Foraging

How it feels

Foraging for dye plants is like panning for gold. In old American western films you will often see a gold prospector, swishing water and gravel around a shallow metal basin. He concentrates intently on his search, until suddenly his eyes widen and he becomes very excited. He has found GOLD! Well foraging is a bit like that; to find exactly what I am searching for is just marvellous.

Ideal conditions

Plants that give colour include the latin word tinctoria in the name, meaning that the plant yields colour eg. Indigofera Tinctoria, yields the colour blue. It grows in the tropics and requires full sun with a temperature of 22-28 degreesC for 4-5 months. The indigo plant can be invasive in the perfect conditions. I am not going to find any in the Sussex countryside. Neither will I find madder (red dye) or woad (blue dye) despite being used for the Bayeux Tapestry, (which was actually an embroidery). I cultivate madder and woad in my garden. They have been successful, as long as the weather is kind. Some plants require the right amount of shade and it is likely that they will only be right for harvesting at a particular time of year. Each colour giving plant is different from another as to their optimum growing requirements. I may see a patch of greenery, recognise it, decide that it will give me green colour but realise that it will be mature enough in one week only to find 7 days later that it has been strimmed!

Company Whilst Foraging

The aim of my countryside foraging walks is not only to collect dye plants but to collect them in amounts that nobody will miss. I hunt for dock, nettles, lichen and more. I used to enjoy foraging in the countryside with my faithful dog, who sadly is no longer with us. A friend said she would come foraging to keep me company instead. I told her that we were waiting for our puppy to arrive so she would not be ‘helping’ me for a few months. My friend thought that our outing in the countryside would be a good time for a chat. It didn’t work out quite how she envisaged because as soon as I saw a likely leaf, I was heading in another direction, whilst she was thinking I could still hear her chatting. Despite arming her with gloves, foraging bag and pertinent information, she was not concentrating on the job in hand. We returned home with few leaves and many questions about when puppy would be old enough to accompany me foraging ha ha ha.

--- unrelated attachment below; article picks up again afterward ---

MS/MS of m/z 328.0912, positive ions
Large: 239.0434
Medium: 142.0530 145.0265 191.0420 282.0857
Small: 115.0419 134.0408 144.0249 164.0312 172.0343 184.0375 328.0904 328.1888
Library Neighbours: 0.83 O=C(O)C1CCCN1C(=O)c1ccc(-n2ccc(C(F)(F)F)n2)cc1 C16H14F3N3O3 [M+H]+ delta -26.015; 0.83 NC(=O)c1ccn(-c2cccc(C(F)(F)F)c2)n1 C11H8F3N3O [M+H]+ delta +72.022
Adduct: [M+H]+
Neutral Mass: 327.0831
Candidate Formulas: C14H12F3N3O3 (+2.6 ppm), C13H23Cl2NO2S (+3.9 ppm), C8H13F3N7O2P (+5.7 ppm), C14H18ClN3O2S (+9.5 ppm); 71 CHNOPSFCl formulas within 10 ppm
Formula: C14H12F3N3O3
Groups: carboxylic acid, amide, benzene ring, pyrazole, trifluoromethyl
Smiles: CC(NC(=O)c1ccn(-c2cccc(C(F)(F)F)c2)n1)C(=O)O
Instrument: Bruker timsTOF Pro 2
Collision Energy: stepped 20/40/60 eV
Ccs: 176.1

British wool naturally dyed with nettles by Paton and Daughter
I am sure puppy will be a patient forager, in time.

Plants that give us colour require certain soilds, the right amount of sun or shade and are Plan

It is easier to grow dye plants in the garden, however not everybody sees these ‘weeds’ as gems. Nettles for instance take up a lot of space but do encourage butterflies. Not many dye plants are deemed attractive enough to deserve a place in a flower garden and so a designated section needs to be kept as a dyer’s bed.

I am so pleased that you have joined me in this space.

Until next time, I’ll be here if you’ll be there.

Forage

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